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10 Interesting Facts About Mice Infestations in Sewell, NJ; How Many Pathogens Can a Mouse Carry & More

The house mouse is said to be the most common mammal in the United States, so it’s no surprise that many homeowners deal with infestations at one time or another. With mice being so common, you may think you already know all there is to know about this household pest, but think again. Ross Environmental Solutions outlines some facts you likely didn’t know!

Facts About the Common House Mouse

1. If you have a mouse infestation you can be assured that you are not the only one. Each winter, mice and other rodents make their way into homes, an estimated 21 million homes in the United States. Mice will make their way inside between October and February, looking for food, water and shelter from the cold.
2. Despite having tiny bodies (and even smaller stomachs), mice will eat between 15 and 20 times a day. Because they like to eat so often, they prefer to build their homes near food sources.
3. Mice are excellent little gymnasts. Mice are good jumpers, climbers, and swimmers. Mice are known to jump as high as a foot in the air, allowing them to easily climb up on kitchen countertops or climb around in pantries to access food. All pantry items need to be stored in hard, plastic containers with a tight fitting lid.
4. Mice are known to be little Houdinis. They can squeeze into spaces the size of a dime. This means any crack or opening on the outside of your home (like where utility pipes enter) is like an open door for these critters. All openings should be sealed with a silicone caulk. You should also fill gaps and holes inside your home with steel wool.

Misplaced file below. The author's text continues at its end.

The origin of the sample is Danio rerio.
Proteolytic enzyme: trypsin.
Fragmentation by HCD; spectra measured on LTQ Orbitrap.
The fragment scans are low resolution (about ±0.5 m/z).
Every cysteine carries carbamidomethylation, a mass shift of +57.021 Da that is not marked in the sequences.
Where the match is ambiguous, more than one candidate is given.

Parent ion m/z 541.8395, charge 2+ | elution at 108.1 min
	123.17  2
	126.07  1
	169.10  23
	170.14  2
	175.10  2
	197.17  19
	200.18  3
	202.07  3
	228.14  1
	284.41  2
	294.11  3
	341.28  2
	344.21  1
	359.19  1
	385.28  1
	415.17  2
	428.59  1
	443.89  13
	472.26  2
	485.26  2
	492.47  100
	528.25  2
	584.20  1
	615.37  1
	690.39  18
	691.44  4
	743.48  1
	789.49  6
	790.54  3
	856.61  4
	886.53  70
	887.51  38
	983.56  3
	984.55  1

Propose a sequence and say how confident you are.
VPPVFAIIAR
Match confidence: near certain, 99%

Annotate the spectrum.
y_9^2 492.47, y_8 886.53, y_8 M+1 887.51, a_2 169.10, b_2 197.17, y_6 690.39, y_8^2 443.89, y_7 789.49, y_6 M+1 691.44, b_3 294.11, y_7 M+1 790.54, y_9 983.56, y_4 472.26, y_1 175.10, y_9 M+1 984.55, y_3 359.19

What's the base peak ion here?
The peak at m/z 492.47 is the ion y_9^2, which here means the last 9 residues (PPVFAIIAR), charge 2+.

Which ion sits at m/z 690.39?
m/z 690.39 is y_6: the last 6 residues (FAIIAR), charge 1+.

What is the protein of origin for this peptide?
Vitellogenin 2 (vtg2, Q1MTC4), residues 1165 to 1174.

5. Mice do not have long lifespans. In the wild, they usually only live for about five months. This is due to predators such as cats, snakes, and foxes. In a lab setting, they can live up to two months.
6. Mice are known to spread disease like Hantavirus and Salmonella, but that’s just the beginning. Mice are actually able to carry as many as 200 human pathogens!
7. You probably already know that mice are not potty-trained. Mice actually produce between 40 and 100 droppings a day! With these droppings, mice consistently give off micro-droplets of urine as they scurry around. One good thing about mice is that they do not vomit.
8. Mice reproduce at alarming rates. A female mouse can give birth when they are as young as two months old and are able to have up to a dozen babies every three weeks. This means that she could have as many as 150 offspring in one year! Seeing one mouse in your home means there are others and maybe many more.
9. Mice are intelligent creatures with complex levels of communication, which is both vocal, often times beyond the auditory range of humans, and odorous. They also have facial expressions that they use to communicate with others.
10. Despite the fact that mice create messes for us, they are incredibly clean, tidy, and organized. Inside their intricate underground homes, they have specific areas for storing food, going to the bathroom, and for shelter.

Rodent Control

As interesting as mice can be, we do not want them inside out homes. If you are experiencing problems with mice, call Ross Environmental Solutions to assess your problem and come up with a custom treatment plan.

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